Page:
Discover more from All About Trading!
Plotting Candlestick Charts in Python — The Easy Way.
The Easy Way to Plot Quick Candlestick Charts With No Specialized Libraries.
Candlestick charts are among the most famous ways to analyze the time series visually. They contain more information than a simple line chart and have more visual interpretability than bar charts. Many libraries in Python offer charting functions but being someone who suffers from malfunctioning import of libraries and functions alongside their fogginess, I have created my own simple function that charts candlesticks manually with no exogenous help needed.
I have just published a new book after the success of my previous one “New Technical Indicators in Python”. It features a more complete description and addition of structured trading strategies with a GitHub page dedicated to the continuously updated code. If you feel that this interests you, feel free to visit the below link, or if you prefer to buy the PDF version, you could contact me on LinkedIn.
Introduction to OHLC Data
OHLC data is an abbreviation for Open, High, Low, and Close price. They are the four main ingredients for a timestamp. It is always better to have these four values together so that our analysis reflects more the reality. Here is a table that summarizes the OHLC data of a hypothetical security:
Our job now is to plot the data so that we can visually interpret what kind of trend is the price following. We will start with the basic line plot before we move on to candlestick plotting.
Note that you can download the data manually or using Python. In case you have an excel file that has OHLC only data starting from the first row and column, you can import it using the below code snippet:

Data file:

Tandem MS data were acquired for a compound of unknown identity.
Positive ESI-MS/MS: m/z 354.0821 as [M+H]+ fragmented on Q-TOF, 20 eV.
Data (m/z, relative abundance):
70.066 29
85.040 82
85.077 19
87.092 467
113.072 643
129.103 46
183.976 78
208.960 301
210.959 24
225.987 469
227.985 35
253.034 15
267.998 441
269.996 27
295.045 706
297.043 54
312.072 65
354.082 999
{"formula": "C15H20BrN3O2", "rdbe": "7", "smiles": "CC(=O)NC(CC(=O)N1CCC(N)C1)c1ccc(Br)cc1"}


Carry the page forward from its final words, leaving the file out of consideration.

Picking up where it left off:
import numpy as np import pandas as pd # Importing the Data my_ohlc_data = pd.read_excel('my_ohlc_data.xlsx') # Converting to Array my_ohlc_data = np.array(my_ohlc_data)
Basic Line Plot
Plotting basic line plots is extremely easy in Python and requires only one line of code. We have to make sure that we have imported a library called matplotlib and then we will call a function that plots the data for us.
# Importing the necessary charting library import matplotlib.pyplot as plt # The syntax to plot a line chart plt.plot(my_ohlc_data, color = 'black', label = 'EURUSD') # The syntax to add the label created above plt.legend() # The syntax to add a grid plt.grid()
Now that we have seen how to create normal line charts, it is time to take it to the next level with candlestick charts. The way to do this with no complications is to think about vertical lines. Here is the intuition (followed by an application of the function below):
Select a lookback period. This is the number of values you want to appear on the chart.
Plot vertical lines for each row representing the highs and lows. For example, on OHLC data, we will use a matplotlib function called vlines which plots a vertical line on the chart using a minimum (low) value and a maximum (high value).
Make a color condition which states that if the closing price is greater than the opening price, then execute the selected block of code (which naturally contains the color green). Do this with the color red (bearish candle) and the color black (Doji candle).